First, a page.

Synopsis: I loved the 4wt. You could feel the rod load and release, giving you a smooth and accurate cast with a great presentation. The loading came in really handy when mending line. The rod easily threw around 5-6′ of line almost effortlessly. Too effortlessly for me. I would throw out a 6′ mend when I wanted 6″. Something I got used to in a short period of time. I’m used to nearly roll casting to get a 2′ mend in my old rod. The rod really did everything I wanted and the line followed it’s instruction like a soldier and his general. There were only two drawbacks to the rod (Larry told me to be honest). If you overload the rod it under performs. Which by all means exists in every rod out there, and the way this rod is made, you can feel that overload point and how much leeway it gives you is fantastic. Issue #2: There is a slight delay of about 1/4 to 1/2 second in the hookset time. The rod loads a bit if you try to quickly set the hook, making longer distances more difficult to set, but remember that this is a 4wt. You shouldn’t be trying to lay out 70′ of line. The playing of fish was fantastic as well, I could have easily fought a fish with an 8x tippet. The flex of the rod was great, and it holds a lot of power in the lower third. All in all, this rod was great! It really reminds me of a woman. If you try to push her to do something, she won’t. If you don’t ask, she does it on her own and then some.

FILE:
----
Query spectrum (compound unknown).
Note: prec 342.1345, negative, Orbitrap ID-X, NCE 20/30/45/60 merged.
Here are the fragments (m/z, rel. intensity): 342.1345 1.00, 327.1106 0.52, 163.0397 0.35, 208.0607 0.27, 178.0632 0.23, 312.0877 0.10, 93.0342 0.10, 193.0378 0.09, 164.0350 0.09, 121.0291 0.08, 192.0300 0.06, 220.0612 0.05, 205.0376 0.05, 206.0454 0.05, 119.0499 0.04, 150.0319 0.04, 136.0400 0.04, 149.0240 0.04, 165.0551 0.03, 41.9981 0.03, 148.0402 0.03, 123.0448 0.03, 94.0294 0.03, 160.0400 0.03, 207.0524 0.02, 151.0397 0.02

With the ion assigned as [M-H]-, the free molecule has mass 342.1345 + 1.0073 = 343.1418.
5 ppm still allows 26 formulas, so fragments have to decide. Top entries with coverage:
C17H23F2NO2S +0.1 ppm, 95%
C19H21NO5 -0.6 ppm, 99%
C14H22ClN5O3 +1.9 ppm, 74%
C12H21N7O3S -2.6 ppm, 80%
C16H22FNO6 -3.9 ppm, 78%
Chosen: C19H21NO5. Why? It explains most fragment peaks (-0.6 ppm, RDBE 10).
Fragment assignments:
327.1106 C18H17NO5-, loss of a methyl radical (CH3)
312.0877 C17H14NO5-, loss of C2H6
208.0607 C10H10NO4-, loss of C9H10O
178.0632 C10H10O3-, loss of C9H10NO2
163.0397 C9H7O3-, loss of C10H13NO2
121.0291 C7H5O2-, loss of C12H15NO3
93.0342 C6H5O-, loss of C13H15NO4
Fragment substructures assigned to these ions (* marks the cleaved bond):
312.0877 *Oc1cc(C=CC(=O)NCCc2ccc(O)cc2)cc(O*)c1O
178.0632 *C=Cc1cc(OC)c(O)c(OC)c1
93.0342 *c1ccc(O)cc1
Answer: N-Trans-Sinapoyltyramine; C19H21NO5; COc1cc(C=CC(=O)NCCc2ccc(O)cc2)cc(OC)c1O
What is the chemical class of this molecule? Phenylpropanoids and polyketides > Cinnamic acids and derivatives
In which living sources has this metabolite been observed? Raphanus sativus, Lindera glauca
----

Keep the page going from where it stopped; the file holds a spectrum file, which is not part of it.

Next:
Now… Should I finish the mission and return the rod? Oof… tough choice.

More on the Poudre trip shortly…

To edit this post, I did not mention that when you purchase a rod 20% and $20 of the purchase price go to Project Healing Waters. Order them here! You know that Christmas is coming…


The Best Bad Good Day Ever

Recently Sanders and I made a trip to one of the most fishy looking rivers on the planet Earth. The South Platte. To me, fishy is technical, confusing, and incredibly hard to fish. Just my style. Fishing isn’t really fun unless you work at it. This day was that very definition of the word fun. It was the best bad good day a person could have. Good: Watching healthy fish feed in every seam. Bad: Well, I guess that deserves a story.

The day started early with a phone call that I thought was my alarm. It was Sanders, I answered.

Me: Hello?

Sanders: You ready?

Me: (thinking Sanders was lost in my part of town trying to get directions) Where are you?

Sanders: In front of your house.

Me: What time is it?

Sanders: 6:00 am

Me: Shit! I’ll be out there in a minute.

As I scurried out the door trailing my boots, bag, and fly rod behind me I thought that even the best good bad days ever begin with a hitch, right? My hair was matted down from the pillow and there were creases in my face from sleep. It’s ok when you are fishing. I guess that applies when I’m not at work. It was cold in the morning. In the rush, it went unnoticed. Before I knew it we were off. Then again, maybe I didn’t know. I hadn’t yet fully awakened. To the gas station for crullers and coffee! Closed. Ok, to the river!